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Henry Darwin Rogers, 1808–1866, Henry Darwin Rogers, 1808–1866, 0817307354, 0-8173-0735-4, 978-0-8173-0735-6, 9780817307356, , , Henry Darwin Rogers, 1808–1866, 0817358196, 0-8173-5819-6, 978-0-8173-5819-8, 9780817358198, , , Henry Darwin Rogers, 1808–1866, 0817388400, 0-8173-8840-0, 978-0-8173-8840-9, 9780817388409,

Henry Darwin Rogers, 1808–1866
American Geologist

Trade Cloth
1994. 328 pp.
978-0-8173-0735-6
Price:  $54.95 s
Quality Paper
2014. 326 pp.
9
978-0-8173-5819-8
Price:  $39.95 s
E Book
2014. 326 pp.
9
978-0-8173-8840-9
Price:  $39.95 d

Henry Darwin Rogers was one of the first professional geologists in the United States. He directed two of the earliest state geological surveys—New Jersey and Pennsylvania—in the mid-1830s. His major interest was Pennsylvania, with its Appalachian Mountains, which Rogers saw as great folds of sedimentary rock. He belived that an interpretation of these folds would lead to an understanding of the dynamic processes that had shaped the earth. From Rogers' efforts to explain these Pennsylvania folds came the first uniquely American theory of mountain elevation, a theory that Rogers personally considered his most significant achievement.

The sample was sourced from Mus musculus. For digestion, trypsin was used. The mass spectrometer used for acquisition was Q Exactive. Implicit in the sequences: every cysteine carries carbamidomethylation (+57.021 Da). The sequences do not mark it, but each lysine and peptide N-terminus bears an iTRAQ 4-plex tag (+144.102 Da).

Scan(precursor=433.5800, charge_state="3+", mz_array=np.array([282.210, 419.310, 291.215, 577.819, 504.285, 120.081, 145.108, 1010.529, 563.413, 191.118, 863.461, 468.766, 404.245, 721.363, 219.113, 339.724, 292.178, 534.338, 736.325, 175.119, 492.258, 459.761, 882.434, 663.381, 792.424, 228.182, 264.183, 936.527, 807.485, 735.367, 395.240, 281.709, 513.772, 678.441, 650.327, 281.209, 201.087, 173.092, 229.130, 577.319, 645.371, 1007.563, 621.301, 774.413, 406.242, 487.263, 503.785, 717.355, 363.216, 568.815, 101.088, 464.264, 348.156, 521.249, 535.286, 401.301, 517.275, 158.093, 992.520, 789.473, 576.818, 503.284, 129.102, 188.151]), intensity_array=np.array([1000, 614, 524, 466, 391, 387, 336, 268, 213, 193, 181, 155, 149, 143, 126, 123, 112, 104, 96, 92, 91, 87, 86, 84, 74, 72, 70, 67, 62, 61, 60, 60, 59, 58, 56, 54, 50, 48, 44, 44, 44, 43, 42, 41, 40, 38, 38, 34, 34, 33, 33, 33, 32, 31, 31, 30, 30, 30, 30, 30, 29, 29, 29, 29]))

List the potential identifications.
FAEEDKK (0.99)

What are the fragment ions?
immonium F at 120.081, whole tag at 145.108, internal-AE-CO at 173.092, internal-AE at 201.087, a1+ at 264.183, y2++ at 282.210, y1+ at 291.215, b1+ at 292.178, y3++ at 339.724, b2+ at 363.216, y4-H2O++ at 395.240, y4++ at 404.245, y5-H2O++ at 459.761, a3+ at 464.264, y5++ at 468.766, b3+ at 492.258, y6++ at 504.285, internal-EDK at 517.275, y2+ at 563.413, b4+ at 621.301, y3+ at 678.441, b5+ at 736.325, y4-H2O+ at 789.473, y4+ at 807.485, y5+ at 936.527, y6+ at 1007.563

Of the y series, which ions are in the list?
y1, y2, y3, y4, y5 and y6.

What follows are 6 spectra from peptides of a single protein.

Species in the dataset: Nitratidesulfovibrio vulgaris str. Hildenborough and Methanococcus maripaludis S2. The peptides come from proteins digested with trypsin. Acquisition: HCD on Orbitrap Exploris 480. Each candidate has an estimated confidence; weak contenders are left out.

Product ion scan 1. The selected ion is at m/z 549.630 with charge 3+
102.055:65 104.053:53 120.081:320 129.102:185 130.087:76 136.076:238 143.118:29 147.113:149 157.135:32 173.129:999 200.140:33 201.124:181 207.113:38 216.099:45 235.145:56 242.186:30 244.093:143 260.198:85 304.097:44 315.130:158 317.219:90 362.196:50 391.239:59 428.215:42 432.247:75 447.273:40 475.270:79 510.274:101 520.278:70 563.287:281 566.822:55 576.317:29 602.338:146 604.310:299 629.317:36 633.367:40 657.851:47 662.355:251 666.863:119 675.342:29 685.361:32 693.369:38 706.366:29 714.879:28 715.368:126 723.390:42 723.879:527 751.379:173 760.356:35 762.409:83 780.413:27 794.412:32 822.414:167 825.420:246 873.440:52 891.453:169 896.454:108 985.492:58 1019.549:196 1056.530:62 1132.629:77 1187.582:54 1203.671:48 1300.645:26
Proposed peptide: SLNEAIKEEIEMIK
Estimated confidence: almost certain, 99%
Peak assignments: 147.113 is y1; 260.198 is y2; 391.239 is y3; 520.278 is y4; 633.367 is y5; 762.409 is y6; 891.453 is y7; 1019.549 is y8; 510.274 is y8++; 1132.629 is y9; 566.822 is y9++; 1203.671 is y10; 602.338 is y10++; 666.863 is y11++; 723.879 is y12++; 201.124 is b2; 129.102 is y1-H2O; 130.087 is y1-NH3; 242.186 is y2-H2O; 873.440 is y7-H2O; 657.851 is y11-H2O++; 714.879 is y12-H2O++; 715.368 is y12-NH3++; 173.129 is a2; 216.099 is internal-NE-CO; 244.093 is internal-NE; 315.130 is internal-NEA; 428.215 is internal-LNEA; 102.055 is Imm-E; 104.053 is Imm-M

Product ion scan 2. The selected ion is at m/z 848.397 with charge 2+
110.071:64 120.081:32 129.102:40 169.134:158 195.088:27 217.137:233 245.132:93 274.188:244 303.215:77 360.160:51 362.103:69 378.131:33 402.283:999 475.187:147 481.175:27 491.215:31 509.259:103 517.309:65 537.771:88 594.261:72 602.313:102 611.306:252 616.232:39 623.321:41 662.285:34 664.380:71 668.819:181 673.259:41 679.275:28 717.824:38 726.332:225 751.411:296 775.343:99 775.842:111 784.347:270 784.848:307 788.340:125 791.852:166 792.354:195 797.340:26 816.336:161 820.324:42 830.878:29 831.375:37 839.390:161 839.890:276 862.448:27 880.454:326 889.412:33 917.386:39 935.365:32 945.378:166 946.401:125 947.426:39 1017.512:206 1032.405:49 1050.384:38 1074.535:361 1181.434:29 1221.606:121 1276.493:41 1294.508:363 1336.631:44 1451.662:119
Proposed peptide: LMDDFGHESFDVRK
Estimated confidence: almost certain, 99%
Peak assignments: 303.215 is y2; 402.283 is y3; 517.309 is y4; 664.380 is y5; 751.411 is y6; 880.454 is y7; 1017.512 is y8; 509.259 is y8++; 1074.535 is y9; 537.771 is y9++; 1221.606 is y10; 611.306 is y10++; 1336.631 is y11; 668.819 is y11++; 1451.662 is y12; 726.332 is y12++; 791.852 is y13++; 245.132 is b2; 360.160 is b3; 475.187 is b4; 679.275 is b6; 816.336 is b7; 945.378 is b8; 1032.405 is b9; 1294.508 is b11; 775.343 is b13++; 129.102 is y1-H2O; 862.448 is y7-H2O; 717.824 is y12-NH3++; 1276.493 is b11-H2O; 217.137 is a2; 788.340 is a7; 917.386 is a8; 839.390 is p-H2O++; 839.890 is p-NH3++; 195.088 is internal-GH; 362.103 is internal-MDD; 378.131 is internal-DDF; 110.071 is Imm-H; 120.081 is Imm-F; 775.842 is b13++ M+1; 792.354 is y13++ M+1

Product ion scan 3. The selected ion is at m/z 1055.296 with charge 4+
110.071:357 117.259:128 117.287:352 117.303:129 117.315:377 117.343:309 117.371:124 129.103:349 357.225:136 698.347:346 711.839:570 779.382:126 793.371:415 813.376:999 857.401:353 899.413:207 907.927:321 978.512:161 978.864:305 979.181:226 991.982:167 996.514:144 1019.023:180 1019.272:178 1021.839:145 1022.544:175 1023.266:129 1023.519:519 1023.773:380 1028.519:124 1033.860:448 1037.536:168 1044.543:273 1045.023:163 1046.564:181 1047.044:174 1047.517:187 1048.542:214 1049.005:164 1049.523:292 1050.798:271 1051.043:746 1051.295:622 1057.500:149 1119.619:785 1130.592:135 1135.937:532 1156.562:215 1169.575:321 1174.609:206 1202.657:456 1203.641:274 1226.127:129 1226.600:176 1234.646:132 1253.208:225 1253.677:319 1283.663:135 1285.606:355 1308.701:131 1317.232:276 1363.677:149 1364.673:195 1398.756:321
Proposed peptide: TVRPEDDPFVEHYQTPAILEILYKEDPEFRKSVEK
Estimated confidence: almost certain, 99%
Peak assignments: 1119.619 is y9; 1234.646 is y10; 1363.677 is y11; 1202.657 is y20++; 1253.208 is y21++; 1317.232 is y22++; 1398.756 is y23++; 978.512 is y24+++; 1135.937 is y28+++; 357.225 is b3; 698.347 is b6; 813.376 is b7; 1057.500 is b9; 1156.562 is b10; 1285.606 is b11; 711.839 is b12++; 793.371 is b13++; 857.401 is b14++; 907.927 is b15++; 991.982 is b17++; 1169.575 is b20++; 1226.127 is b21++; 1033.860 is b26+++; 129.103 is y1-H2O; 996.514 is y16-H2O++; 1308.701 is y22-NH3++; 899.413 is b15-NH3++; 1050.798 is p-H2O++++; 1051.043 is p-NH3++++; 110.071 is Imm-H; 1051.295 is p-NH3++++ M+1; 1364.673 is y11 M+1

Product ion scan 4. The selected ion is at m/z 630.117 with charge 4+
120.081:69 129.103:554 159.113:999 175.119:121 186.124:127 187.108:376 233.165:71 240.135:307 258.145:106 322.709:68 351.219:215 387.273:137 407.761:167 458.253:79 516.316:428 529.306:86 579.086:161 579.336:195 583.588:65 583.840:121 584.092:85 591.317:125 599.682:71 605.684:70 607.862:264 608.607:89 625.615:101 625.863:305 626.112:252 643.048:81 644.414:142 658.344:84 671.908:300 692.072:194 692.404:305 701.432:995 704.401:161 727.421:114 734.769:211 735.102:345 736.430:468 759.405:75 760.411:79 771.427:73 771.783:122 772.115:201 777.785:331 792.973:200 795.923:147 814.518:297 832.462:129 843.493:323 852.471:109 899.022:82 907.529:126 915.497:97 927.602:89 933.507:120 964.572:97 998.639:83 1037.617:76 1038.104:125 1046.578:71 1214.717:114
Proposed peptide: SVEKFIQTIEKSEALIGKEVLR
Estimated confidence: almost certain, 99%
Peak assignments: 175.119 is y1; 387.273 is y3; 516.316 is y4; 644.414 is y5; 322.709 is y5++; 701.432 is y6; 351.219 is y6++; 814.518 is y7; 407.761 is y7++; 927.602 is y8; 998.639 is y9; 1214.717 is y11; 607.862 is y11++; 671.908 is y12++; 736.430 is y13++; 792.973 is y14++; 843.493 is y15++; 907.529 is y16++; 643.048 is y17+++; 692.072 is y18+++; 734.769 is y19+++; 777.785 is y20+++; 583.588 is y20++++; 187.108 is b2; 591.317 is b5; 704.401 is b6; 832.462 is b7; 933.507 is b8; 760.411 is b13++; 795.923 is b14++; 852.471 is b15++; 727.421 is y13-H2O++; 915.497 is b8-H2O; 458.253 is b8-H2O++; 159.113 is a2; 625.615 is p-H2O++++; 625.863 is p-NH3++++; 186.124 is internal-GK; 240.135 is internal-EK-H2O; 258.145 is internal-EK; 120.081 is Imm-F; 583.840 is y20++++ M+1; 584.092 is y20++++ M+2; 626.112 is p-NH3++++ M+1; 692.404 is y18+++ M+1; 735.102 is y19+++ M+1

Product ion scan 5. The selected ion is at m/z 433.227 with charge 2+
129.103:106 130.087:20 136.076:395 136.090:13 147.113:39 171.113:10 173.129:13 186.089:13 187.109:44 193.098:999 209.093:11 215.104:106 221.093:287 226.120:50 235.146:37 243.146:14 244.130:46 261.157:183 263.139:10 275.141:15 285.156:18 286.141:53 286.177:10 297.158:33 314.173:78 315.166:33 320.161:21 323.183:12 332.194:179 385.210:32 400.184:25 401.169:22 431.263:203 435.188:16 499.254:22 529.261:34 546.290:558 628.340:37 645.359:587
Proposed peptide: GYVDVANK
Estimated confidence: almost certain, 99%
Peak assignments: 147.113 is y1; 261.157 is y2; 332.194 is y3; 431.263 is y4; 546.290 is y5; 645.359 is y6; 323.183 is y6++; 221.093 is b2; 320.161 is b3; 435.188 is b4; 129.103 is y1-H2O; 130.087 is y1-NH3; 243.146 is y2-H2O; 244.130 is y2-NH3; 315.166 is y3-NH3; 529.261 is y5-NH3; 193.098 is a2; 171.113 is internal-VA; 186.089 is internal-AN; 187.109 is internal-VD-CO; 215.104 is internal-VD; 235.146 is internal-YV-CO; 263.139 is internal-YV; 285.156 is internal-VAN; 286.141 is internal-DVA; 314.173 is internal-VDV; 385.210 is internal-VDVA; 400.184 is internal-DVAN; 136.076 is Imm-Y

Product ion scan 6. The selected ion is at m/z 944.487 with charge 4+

Patsy Gerstner is Chief Curator, Historical Division, Cleveland Health Sciences Library, and Adjunct Associate Professor of History at Case Western Reserve University.

 

 


"Patsy Gerstner ably and clearly presents geologist Henry Darwin Rogers and his professional aspirations, most notably his successes and frustrations with the Pennsylvania Geological Survey, in the context of the scientific institutions and rivalries of his day."--Anne Millbrooke, University of Hartford.


"Meticulously documented, this life of Henry Darwin Rogers demonstrates the challenges of geological research in the formative period of theory building, at a time when there were no policies and only unclear precedents governing science at the state level."
—The Journal of American History
 
“Gerstner excels in describing the growing pains of  the fledgling American scientific community in the mid-nineteenth century complete with its squabbling, backbiting, jealousies, and intricate ‘pecking order’…. The scholarship is impeccable, and for a student of American nineteenth-century geology, the bibliography is valuable.”
—Journal of the Early Republic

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